When you run Bison, you give it a Bison grammar file as input. The most important output is a C source file that implements a parser for the language described by the grammar. This parser is called a Bison parser, and this file is called a Bison parser implementation file. Keep in mind that the Bison utility and the Bison parser are two distinct programs: the Bison utility is a program whose output is the Bison parser implementation file that becomes part of your program.
The job of the Bison parser is to group tokens into groupings according to the grammar rules—for example, to build identifiers and operators into expressions. As it does this, it runs the actions for the grammar rules it uses.
The tokens come from a function called the lexical analyzer that
you must supply in some fashion (such as by writing it in C). The Bison
parser calls the lexical analyzer each time it wants a new token. It
doesn’t know what is “inside” the tokens (though their semantic values
may reflect this). Typically the lexical analyzer makes the tokens by
parsing characters of text, but Bison does not depend on this.
See The Lexical Analyzer Function
The Bison parser implementation file is C code which defines a
yyparse which implements that grammar. This
function does not make a complete C program: you must supply some
additional functions. One is the lexical analyzer. Another is an
error-reporting function which the parser calls to report an error.
In addition, a complete C program must start with a function called
main; you have to provide this, and arrange for it to call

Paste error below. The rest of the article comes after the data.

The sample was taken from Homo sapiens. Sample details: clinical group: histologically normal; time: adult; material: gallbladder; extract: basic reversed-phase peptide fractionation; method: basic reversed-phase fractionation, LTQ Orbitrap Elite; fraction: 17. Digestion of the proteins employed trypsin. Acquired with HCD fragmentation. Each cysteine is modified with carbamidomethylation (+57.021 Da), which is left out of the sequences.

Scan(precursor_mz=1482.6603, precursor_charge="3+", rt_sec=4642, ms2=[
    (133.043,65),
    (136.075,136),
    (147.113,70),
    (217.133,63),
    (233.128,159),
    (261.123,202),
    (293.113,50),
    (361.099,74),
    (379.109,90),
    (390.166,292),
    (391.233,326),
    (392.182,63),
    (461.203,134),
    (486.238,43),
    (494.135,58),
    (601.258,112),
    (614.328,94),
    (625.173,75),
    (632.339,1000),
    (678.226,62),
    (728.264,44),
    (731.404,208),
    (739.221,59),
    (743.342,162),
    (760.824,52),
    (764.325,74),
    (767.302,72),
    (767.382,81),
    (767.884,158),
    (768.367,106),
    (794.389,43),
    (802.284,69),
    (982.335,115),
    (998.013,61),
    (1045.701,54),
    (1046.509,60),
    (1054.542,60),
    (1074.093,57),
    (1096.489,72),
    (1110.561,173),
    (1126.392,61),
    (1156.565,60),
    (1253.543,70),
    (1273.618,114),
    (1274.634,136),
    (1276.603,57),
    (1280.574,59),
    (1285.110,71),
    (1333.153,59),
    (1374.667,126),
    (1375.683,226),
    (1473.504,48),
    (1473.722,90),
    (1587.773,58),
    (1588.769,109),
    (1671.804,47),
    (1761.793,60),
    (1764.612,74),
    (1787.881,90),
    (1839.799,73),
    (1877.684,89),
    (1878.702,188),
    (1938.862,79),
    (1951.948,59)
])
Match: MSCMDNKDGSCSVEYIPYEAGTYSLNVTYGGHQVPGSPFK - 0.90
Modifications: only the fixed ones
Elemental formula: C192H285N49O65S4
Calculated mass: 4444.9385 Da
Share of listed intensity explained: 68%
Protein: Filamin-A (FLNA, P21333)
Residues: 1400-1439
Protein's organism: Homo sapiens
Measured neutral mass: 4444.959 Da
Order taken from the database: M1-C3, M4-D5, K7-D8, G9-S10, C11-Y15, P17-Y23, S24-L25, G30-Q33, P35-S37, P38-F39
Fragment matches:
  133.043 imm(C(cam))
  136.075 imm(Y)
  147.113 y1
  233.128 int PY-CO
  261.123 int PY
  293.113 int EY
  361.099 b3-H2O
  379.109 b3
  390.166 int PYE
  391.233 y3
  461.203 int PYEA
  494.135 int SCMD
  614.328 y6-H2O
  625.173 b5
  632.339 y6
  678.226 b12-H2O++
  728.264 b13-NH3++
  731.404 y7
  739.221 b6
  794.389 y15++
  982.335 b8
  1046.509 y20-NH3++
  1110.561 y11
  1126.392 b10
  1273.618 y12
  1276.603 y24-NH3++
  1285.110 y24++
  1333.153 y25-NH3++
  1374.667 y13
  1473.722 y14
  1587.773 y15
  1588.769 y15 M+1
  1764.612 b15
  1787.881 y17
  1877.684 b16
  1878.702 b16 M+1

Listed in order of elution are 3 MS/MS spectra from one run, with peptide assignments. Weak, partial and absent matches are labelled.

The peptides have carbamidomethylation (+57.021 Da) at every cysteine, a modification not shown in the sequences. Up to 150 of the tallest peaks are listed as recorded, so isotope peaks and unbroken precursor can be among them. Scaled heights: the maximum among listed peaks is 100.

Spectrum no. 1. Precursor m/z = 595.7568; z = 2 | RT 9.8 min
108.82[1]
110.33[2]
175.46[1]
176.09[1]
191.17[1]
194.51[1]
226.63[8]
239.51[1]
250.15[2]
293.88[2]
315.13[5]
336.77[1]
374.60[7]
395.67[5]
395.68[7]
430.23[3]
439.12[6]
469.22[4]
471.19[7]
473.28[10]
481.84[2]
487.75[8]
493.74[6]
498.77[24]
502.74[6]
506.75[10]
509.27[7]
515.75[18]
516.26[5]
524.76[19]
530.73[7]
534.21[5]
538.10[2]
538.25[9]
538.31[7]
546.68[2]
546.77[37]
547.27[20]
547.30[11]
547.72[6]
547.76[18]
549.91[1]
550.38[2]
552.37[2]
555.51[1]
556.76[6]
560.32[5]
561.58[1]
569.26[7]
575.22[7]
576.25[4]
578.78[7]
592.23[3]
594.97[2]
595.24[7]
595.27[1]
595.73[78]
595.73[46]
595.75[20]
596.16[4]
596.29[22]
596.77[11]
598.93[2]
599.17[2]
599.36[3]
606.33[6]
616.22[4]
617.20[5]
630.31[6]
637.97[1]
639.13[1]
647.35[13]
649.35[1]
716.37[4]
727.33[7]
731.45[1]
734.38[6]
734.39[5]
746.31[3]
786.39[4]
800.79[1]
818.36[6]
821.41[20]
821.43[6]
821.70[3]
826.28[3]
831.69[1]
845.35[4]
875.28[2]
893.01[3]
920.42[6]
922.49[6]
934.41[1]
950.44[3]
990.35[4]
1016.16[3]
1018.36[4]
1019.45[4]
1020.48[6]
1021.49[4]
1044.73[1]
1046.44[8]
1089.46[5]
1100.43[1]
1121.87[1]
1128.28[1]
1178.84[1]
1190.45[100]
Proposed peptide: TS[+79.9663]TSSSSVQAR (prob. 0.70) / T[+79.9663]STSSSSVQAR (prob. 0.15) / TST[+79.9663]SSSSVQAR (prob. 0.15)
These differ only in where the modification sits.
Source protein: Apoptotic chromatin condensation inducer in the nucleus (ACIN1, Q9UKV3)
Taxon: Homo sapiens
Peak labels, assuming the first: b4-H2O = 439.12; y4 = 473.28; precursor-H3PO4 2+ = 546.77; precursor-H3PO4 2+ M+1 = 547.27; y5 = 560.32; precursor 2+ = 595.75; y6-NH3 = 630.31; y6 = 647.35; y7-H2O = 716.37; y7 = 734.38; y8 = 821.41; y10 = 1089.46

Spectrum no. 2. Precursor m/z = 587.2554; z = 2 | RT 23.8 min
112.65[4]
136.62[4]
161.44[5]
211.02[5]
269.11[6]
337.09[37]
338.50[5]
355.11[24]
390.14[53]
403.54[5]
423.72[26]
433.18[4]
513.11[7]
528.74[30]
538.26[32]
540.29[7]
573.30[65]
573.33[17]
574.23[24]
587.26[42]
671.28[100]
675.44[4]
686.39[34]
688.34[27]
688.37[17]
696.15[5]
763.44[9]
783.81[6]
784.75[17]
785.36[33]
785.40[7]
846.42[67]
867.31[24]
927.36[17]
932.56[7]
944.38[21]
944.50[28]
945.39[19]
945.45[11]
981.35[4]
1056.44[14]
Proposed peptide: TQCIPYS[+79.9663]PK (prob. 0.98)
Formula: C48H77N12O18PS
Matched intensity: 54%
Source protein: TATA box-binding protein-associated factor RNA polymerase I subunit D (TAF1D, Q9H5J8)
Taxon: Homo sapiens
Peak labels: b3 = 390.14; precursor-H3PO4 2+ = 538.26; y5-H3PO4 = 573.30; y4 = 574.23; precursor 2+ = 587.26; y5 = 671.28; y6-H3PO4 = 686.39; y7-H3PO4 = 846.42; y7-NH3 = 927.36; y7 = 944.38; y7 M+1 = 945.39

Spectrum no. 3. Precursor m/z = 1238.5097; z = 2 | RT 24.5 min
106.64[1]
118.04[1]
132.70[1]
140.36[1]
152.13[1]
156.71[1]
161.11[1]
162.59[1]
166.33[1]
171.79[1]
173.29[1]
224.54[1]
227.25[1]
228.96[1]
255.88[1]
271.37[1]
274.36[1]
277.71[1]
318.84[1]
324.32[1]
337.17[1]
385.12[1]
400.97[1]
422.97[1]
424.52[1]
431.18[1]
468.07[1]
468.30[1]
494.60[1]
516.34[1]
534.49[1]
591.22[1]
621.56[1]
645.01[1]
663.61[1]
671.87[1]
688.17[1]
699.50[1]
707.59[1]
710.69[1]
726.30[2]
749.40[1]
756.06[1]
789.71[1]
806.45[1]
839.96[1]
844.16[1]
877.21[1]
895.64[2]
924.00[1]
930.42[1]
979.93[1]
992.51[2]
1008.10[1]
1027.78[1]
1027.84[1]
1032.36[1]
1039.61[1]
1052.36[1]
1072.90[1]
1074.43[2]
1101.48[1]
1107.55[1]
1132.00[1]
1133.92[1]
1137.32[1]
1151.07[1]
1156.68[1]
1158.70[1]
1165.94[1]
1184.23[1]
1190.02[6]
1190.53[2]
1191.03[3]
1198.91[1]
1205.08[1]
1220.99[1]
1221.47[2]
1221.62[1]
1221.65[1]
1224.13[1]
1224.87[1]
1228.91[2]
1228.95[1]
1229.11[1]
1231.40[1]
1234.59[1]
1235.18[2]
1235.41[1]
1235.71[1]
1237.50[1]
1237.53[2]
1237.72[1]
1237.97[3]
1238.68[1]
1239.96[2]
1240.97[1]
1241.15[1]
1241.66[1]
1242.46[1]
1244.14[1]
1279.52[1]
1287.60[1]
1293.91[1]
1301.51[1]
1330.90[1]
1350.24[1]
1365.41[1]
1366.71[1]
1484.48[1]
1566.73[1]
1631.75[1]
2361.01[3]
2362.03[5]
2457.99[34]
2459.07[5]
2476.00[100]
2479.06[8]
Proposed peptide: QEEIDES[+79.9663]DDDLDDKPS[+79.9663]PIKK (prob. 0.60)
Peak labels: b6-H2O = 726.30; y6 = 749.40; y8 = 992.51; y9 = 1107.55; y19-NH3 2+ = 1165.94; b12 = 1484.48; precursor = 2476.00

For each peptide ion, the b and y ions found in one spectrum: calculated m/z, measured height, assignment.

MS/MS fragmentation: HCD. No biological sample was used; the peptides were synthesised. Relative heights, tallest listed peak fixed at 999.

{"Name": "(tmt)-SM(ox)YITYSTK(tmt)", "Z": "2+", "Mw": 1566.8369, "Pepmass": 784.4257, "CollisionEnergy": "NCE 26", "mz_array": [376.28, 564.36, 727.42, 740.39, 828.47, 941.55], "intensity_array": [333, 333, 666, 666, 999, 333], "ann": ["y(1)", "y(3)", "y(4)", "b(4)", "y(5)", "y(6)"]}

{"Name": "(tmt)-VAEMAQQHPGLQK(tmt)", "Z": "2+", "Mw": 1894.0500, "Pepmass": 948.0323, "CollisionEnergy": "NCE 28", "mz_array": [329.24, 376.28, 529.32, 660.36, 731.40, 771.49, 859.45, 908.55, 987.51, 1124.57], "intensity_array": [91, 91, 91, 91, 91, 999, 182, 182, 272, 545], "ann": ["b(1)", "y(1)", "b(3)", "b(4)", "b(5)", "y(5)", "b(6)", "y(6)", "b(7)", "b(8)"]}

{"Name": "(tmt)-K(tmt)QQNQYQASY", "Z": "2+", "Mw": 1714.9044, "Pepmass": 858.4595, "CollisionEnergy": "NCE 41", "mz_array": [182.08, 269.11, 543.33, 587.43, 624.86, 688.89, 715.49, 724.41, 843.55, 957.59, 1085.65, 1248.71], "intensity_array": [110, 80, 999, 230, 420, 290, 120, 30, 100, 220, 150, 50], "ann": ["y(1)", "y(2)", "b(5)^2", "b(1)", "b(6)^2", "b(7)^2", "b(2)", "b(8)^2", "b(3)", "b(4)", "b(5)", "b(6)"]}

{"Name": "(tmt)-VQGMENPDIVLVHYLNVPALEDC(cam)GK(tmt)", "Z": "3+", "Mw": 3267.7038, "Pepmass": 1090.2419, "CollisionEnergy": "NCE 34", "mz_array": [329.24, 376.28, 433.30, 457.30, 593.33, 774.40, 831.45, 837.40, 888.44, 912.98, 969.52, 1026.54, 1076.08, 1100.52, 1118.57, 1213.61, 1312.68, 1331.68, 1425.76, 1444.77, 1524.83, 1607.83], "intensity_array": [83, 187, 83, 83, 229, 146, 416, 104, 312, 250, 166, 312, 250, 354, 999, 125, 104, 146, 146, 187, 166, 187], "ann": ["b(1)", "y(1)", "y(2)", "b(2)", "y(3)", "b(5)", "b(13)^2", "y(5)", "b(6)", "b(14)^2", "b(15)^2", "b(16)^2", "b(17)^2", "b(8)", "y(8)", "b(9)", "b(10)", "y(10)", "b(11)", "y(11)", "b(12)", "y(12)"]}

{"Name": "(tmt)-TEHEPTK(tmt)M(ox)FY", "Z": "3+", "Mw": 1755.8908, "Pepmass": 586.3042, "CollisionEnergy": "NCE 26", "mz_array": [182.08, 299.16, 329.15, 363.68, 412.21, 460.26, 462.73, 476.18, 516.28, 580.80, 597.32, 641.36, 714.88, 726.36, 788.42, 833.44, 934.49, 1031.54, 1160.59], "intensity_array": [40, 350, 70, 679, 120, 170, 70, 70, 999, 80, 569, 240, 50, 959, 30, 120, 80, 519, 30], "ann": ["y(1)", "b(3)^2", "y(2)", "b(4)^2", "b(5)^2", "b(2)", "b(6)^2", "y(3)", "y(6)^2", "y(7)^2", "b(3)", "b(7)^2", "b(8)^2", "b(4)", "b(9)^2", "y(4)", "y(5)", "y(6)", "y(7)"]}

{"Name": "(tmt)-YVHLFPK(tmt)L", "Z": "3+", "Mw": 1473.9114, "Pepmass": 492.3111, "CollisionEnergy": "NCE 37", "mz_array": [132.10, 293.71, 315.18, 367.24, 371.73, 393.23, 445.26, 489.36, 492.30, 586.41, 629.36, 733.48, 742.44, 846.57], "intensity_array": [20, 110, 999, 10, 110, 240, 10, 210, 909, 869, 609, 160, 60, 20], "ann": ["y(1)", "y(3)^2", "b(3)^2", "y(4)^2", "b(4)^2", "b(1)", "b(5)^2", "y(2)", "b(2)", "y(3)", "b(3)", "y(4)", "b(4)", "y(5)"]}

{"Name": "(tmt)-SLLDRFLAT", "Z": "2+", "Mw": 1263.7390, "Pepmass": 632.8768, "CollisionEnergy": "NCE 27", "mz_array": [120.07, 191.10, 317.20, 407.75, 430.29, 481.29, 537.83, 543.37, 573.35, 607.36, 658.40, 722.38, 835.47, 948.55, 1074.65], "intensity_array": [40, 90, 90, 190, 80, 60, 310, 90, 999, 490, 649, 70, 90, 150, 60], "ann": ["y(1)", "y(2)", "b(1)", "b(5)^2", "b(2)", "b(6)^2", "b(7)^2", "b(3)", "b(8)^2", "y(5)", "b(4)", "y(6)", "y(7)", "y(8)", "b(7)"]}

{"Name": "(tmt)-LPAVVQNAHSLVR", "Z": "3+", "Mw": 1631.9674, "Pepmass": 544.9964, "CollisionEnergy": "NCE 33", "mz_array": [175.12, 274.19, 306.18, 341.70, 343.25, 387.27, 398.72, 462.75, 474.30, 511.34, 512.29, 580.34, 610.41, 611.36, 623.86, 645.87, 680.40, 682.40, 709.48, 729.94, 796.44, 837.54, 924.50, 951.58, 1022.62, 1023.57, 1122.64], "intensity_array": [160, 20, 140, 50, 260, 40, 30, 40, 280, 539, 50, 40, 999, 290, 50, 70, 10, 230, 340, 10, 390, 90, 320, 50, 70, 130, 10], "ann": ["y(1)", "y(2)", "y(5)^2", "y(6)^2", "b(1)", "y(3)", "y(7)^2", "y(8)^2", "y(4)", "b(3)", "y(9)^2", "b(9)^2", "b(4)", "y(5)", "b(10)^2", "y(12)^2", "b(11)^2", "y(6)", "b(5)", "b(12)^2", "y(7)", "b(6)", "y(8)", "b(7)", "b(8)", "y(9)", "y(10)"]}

yyparse or the parser will never run. See Parser
Aside from the token type names and the symbols in the actions you
write, all symbols defined in the Bison parser implementation file
itself begin with ‘yy’ or ‘YY’. This includes interface
functions such as the lexical analyzer function
error reporting function
yyerror and the parser function
yyparse itself. This also includes numerous identifiers used
for internal purposes. Therefore, you should avoid using C
identifiers starting with ‘yy’ or ‘YY’ in the Bison grammar
file except for the ones defined in this manual. Also, you should
avoid using the C identifiers ‘malloc’ and ‘free’ for
anything other than their usual meanings.
In some cases the Bison parser implementation file includes system
headers, and in those cases your code should respect the identifiers
reserved by those headers. On some non-GNU hosts,
included as needed to declare memory allocators and related types.
<libintl.h> is included if message translation is in use
(see Internationalization). Other system headers may be included
if you define
YYDEBUG to a nonzero value (see Tracing Your Parser).